The RDA (recommended daily allowance), according to establishment medicine, is 1.1 mg for adult women and 1.2 mg for adult men. RDAs are supposedly “the average daily dietary intake level that is sufficient to meet the nutrient requirement of nearly all (97 to 98 percent) healthy individuals in a particular gender and life stage group.” But most people see that number as an absolute ceiling for intake and therefore make themselves deficient. This is true of many of the vitamins and minerals we need.
“Normality was found in this abundance,” he said. “Of course, beyond a period of 20 to 30 years it was impossible to eliminate the disease entirely. However, an important part could. Furthermore, we have demonstrated that the effect of thiamine can persist through time and that the neurological symptoms and exhaustion are due to the alteration of the metabolism of the thiamine.”
Natural products like phosphatidylcholine, silicon, coenzyme Q10 and glutathione have also shown results. Informed and alternative doctors have used coenzyme Q10 and glutathione (an amino acid) injections specifically for Parkinson’s disease.
Dr. Sherry Rogers wrote in Total Wellness in 2003 that that a glutathione injection is an inexpensive and quick reversal, within minutes, of Parkinson’s symptoms. Studies with mice show that folic acid may help prevent Parkinson’s.
Dr. John Cannell of the Vitamin D Council suggests 5,000 IUs per day for Parkinson’s. Be sure you take Vitamin D3 (not D2).
Medical marijuana has also shown to have a profound effect in reducing the tremors of Parkinson’s sufferers.
But Dr. Costantini’s discovery is big news. Unfortunately it has been lost in the maelstrom of political noise and Russiaphobia and has been ignored by the mainstream media, meaning your doctor may not have heard about it. Plus, Dr. Costantini has purposefully avoided initiating a promotional campaign to tout his successes or patent his discovery, choosing instead to send his findings to medical journals and conferences for examination, making him something of anomaly in the mainstream medical circles.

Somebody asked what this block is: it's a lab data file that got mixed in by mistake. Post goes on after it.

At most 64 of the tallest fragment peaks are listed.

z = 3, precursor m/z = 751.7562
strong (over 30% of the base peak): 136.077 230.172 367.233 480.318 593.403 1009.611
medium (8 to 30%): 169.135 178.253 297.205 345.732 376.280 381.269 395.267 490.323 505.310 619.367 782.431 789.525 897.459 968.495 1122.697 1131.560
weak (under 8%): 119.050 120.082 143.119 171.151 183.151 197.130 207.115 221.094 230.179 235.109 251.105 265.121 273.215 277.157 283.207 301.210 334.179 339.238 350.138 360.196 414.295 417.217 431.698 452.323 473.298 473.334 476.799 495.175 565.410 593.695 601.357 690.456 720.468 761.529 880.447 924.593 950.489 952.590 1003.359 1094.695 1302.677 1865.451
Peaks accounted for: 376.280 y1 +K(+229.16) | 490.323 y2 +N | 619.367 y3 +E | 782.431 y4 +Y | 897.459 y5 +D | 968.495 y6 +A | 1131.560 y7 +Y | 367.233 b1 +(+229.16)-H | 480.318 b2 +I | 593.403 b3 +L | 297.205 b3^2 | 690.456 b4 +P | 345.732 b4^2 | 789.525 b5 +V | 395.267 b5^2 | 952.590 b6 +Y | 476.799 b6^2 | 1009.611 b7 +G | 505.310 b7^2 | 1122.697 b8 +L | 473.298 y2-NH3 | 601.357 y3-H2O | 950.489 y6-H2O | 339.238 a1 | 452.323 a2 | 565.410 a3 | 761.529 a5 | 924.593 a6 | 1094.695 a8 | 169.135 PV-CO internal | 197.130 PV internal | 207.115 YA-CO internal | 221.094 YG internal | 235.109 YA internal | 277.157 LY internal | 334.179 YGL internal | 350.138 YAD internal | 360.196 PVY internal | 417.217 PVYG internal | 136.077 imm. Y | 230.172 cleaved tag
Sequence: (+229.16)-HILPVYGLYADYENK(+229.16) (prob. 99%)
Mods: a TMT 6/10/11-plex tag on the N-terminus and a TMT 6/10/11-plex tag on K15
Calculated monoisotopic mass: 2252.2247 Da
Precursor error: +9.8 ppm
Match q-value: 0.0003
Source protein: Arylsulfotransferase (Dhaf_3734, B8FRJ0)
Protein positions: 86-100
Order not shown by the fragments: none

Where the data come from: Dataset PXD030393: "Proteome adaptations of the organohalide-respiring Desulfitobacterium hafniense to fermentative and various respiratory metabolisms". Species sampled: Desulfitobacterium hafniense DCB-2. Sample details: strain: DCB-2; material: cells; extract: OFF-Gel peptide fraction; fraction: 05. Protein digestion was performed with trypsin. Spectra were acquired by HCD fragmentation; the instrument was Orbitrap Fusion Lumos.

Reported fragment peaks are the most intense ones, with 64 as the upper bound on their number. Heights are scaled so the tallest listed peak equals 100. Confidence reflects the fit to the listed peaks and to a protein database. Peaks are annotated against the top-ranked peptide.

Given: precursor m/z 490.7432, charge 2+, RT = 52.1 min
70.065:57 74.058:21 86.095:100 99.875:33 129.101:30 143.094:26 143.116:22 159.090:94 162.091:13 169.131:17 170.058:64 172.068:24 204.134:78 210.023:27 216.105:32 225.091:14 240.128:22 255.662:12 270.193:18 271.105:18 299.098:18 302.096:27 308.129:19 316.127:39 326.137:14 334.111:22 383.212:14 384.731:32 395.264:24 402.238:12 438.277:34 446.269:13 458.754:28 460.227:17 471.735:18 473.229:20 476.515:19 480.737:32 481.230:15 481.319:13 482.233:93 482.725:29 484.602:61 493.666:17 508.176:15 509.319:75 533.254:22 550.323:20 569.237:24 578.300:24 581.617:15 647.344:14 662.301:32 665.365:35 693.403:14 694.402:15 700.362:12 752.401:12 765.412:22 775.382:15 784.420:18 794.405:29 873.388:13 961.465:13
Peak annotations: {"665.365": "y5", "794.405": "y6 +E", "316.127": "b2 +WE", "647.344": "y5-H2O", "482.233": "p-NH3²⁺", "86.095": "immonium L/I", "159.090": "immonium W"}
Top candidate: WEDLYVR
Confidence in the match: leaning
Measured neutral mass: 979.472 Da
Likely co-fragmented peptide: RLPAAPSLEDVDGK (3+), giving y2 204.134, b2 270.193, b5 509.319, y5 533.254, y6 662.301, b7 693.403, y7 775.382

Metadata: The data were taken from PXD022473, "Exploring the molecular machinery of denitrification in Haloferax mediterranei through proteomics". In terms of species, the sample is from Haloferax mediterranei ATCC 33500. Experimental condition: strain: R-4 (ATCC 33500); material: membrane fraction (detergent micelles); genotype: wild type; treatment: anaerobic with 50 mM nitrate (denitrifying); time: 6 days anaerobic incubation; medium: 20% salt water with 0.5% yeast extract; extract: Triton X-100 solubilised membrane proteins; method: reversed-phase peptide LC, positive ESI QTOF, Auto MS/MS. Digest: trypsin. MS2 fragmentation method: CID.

Our diets are primarily responsible for our thiamine deficits. Refined “white foods” like flour, rice, pasta, bread, crackers, cereal and simple sugars, as well cooked food strip away thiamine from our systems. Beri Beri, malnutrition illness caused by chronic lack of thiamine, is found in abundance in Oriental populations whose diet is primarily rice. Eating a lot of raw fish and shellfish also contributes to deficiency. And tannins found in coffee and tea consumed in large quantities react with thiamine, converting it to a form that is difficult for the body to take in.
The top dietary sources of thiamin are:
- Fish (trout, salmon, tuna, shad and mackerel)
- Pork (lean)
- Seeds (sunflower, flax, sesame, chia, pumpkin and squash)
- Nuts (macadamia, pistachio, Brazil, pecans and cashews)
- Bread (made from whole wheat flower – bagel, English muffin, rye)
- Green peas
- Sweet corn
- Other sources include:
- Brewer’s yeast
- Green leafy vegetables (Brussels sprouts, asparagus, cabbage, broccoli)
- Fruits (avocado, raisins and plums).
Other than the meats, these should be eaten raw when possible as cooking leaches out about 25 percent of the vitamin B1 content.